"The fire was believed to have started by a short circuit. In a factory that deals with electronics, there are always chances of an impending fire hazard. It is more than necessary for such industrial premises to keep a fire service handy. But none of that was followed at the Mundka site. The infrastructure was not at all adequate for the factory," Sourya said.
These facts are being concealed by the words 'accident' and 'tragedy', he further said.
The Collective Delhi is largely a student organisation. Its activities currently take place in colleges and universities in Delhi. Prior to Mundka, the organisation also investigated a fire incident in Delhi's Anaj Mandi in 2019, that had left 43 people dead.
Amartyajyoti Basu, one of the researchers who was in the fact-finding team, told Indie Journal, "This report tried to observe the general pattern of fire incidents and government's response to those. Our team studied 18 industrial fires in Delhi from the Green Park fire incident on June 13, 1997, to the Mundka May 13, 2022, in Mundka."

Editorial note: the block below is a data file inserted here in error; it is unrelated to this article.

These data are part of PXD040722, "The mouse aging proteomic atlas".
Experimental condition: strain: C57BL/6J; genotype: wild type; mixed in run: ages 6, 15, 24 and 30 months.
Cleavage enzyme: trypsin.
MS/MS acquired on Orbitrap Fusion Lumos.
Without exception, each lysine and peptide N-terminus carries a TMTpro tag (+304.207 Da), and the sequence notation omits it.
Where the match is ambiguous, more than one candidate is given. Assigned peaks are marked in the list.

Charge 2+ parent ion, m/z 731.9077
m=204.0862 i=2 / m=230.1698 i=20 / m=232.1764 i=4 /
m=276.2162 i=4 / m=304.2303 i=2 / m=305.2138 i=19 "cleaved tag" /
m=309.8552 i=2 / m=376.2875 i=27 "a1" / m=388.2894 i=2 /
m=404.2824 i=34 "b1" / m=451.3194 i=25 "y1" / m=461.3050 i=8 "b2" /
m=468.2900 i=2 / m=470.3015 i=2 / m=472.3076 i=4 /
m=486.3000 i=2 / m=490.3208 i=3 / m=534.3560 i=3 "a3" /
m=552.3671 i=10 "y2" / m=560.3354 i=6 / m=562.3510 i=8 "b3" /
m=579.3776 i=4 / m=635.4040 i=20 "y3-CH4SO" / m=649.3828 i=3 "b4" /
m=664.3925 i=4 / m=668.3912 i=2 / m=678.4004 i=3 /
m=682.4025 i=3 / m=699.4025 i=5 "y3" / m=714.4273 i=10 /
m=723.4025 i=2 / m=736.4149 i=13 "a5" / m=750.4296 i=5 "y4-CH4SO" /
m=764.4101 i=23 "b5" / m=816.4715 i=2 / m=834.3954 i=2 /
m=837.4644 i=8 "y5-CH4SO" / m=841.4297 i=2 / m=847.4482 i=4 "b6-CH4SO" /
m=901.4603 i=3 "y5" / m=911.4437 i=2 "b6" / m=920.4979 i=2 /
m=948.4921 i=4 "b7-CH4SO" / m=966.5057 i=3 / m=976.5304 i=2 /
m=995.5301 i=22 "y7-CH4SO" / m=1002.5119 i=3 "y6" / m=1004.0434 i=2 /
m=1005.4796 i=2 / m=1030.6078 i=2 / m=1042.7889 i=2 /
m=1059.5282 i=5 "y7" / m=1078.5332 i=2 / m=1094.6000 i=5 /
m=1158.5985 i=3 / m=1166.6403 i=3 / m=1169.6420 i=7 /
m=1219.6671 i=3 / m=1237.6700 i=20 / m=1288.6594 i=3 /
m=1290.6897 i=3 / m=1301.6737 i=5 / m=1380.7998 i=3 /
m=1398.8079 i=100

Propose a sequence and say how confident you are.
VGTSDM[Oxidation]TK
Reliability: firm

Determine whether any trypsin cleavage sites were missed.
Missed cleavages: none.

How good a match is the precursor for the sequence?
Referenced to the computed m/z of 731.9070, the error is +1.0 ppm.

According to the report, the management, to some extent, would be able to control 98 percent of all accident-causing factors in the workplace. Uncontrolled actions account for 2 percent of all workplace accidents. (Source: dgfasli.gov.in, 2019-20, Introduction to Effective Incident / Accident Analysis, pp-3).
Two owners of the Mundka factory and the owner of the building were arrested within two days of the incident and section 304 was imposed on them. No owner has been jailed for a few years. They will be in jail, as long as the incident stays in the news. After that, they are released only in two-three months. Unless some action is taken against them, such accidents will continue to happen," Basu said.
Photo - Hindustan Times